Bellevue residents can now make a “beeline” to Redmond, starting this weekend.
King County Metro will roll out it’s latest fleet of fast, high-tech buses on the RapidRide B Line, a Bellevue-Redmond connection, featuring free rides Saturday and Sunday.
Elected officials representing the Eastside converged at Crossroads on Wednesday morning to celebrate the new route, funded by local and federal money.
“RapidRide means less time waiting and more time moving,” King County Executive Dow Constantine said during his remarks at the “ribbon-tying” event at Crossroads, where approximately 70 people celebrated the launch of the new route.
The B Line route will travel between the Bellevue and Redmond downtown transit centers, with limited stops along Northeast Eighth Street, 156th Avenue Northeast, 148th Avenue Northeast and Northeast 90th Street.
With buses arriving every 10-15 minutes, the route makes connections to Crossroads, the eastern portion of Overlake, the Microsoft campus and north Redmond.
The B Line, which features 19 stops, is expected to operate about 20 percent faster than the routes now in those corridors. This is achieved by eliminating some bus stops, quicker fare collection with off-board Orca card payment stations at major stations and transit signal priority that either extends or provides green lights for arriving B Line buses, according to Paul Roybal, the B Line implementation lead.
“It’s got the perfect name — B Line,” said Bellevue Mayor Don Davidson, referring to the speedy, state-of-the-art route.
Davidson said the B Line will connect two of the biggest job cores in the region — downtown Bellevue and the Microsoft campus in Redmond.
RapidRide is a different type of Metro service that includes newly designed buses, shelters and signs, which offer real-time bus arrivals and schedule changes. The distinctive red and yellow buses feature free WiFi service for the route. The roomy buses are energy efficient, low-emission hybrid vehicles with low floors and three doors for faster and easier on-and-off service.
County Council member Kathy Lambert, a Redmond resident who represent parts of Bellevue, also pointed out Metro’s new partnership with Safe Place, a non-profit organization aimed at building community safety nets for young people in crisis, during her remarks.
There is a sign on all Metro buses, including buses on the B Line, that say “Safe Place,” indicating to youth they can approach a Metro driver and simply say “I need a safe place.” The driver will then call a youth service provider, who will meet up with the driver and youth, and get the youth to a place of safety through a local social service agency. The B Line’s go-to social service agency is Friends of Youth.
“Not only will you be safe, but children who are having troubles will be safe on these buses,” Lambert said.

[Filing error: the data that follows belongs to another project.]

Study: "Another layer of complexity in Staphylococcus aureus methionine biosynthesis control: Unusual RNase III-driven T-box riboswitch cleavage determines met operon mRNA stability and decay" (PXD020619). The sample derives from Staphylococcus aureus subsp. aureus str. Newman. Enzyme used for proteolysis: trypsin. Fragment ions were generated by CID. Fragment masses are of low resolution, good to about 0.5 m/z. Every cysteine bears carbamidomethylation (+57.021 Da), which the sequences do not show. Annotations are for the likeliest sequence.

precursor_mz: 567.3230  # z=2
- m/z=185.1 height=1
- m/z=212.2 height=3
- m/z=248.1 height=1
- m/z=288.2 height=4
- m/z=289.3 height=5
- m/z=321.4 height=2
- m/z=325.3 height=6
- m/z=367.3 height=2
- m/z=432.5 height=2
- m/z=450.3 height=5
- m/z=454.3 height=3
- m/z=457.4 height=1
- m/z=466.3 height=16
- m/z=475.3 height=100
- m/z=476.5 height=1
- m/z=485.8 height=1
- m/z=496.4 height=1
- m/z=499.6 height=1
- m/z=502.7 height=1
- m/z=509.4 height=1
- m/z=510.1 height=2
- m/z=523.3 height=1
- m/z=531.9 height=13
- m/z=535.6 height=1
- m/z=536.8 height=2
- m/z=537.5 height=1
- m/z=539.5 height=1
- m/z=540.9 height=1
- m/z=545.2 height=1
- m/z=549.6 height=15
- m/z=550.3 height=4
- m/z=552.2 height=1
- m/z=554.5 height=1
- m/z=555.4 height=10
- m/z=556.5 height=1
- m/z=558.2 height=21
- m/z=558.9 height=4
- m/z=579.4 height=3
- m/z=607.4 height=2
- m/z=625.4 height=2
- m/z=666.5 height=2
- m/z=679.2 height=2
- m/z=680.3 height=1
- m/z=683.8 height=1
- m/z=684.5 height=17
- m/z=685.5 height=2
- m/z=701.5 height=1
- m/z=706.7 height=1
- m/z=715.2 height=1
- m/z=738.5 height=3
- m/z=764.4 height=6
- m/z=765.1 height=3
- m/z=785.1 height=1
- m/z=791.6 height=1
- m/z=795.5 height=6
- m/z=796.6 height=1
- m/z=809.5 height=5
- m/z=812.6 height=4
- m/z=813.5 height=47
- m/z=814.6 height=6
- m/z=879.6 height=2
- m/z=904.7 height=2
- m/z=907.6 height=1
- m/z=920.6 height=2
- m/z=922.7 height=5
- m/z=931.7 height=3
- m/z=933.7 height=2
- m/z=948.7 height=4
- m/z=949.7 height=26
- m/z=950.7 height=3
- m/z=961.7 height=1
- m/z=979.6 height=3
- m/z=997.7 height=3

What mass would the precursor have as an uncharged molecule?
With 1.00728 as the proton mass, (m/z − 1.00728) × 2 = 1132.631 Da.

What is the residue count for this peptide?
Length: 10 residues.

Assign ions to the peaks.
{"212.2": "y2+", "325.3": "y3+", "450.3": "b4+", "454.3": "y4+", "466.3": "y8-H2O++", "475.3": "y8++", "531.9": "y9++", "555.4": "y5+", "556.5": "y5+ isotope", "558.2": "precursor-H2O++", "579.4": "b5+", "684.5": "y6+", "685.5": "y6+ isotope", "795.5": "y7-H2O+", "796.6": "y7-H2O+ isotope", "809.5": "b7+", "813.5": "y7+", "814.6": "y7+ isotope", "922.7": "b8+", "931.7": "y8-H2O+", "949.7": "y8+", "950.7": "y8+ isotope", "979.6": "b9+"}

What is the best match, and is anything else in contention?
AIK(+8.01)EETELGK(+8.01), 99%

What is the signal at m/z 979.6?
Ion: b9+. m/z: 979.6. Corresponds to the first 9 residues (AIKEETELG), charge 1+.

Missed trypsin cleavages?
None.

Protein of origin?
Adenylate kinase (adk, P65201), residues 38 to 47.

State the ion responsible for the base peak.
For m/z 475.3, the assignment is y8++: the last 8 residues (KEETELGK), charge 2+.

To learn more about the Safe Place program, visit www.nationalsafeplace.org.
The new bus line is the focal point of a host of service changes on the Eastside:
• Three new routes: 226 travels through eastern Bellevue between the Eastgate Park-and-Ride and Bellevue Transit Center; 235 connects Bellevue Transit Center and Kingsgate Park-and-Ride; and 241 serves south and west Bellevue with service from the Eastgate Park-and-Ride to Bellevue Transit Center.
• Revised routes for 211, 221, 234, 238, 240, 245, 246, 249, 250, 265 and 930 Dart.
• Additional trips for 211, 212, 255 and 271 and Sound Transit Express 522 and 545; and
• Elimination of routes 222, 225, 229, 230, 233, 247, 253, 256, 261, 266, 272, DART 926 to avoid duplication of service.
“We had to reconfigure so many services,” said King Councilmember Jane Hague, who represents parts of Bellevue. “But we kept our priorities straight and that is making sure you got transit for your needs. … I’m really excited about this new RapidRide — the second to be launched in King County — because it connects jobs and the economy and connects our Eastside.”
The B Line is funded by Transit Now, a 2006 measure and $20.2 million in federal money.
“RapidRide buses conveniently connect many people in our communities to the places where they work, shop and socialize,” said U.S. Rep. Dave Reichert, who represents the Eighth District, which includes Bellevue. “I was impressed to learn that this advanced transit system syncs to a single network, and I hope this technology will improve reliability and efficiency. I anticipate the B Line will meet the Eastside’s growing ridership and passenger needs over the next several years.”
To view Metro’s new routes and schedules, go to www.kingcounty.gov/metro. Be sure to input a date of Oct. 1 or later when using the Trip Planner.
Bill Christianson is editor of the Redmond Reporter. He can be reached at 425-867-0353, ext. 5050 or firstname.lastname@example.org
From left: Bellevue City Councilmember John Chelminiak; U.S. Rep. Dave Reichert; PSRC Transportation Policy Board Chair Claudia Balducci; Bellevue Mayor Don Davidson, King County Councilmember Jane Hague, King County Executive Dow Constantine, King County Councilmember Kathy Lambert, Redmond City Councilmember John Stilin, and Metro Transit General Manager Kevin Desmond.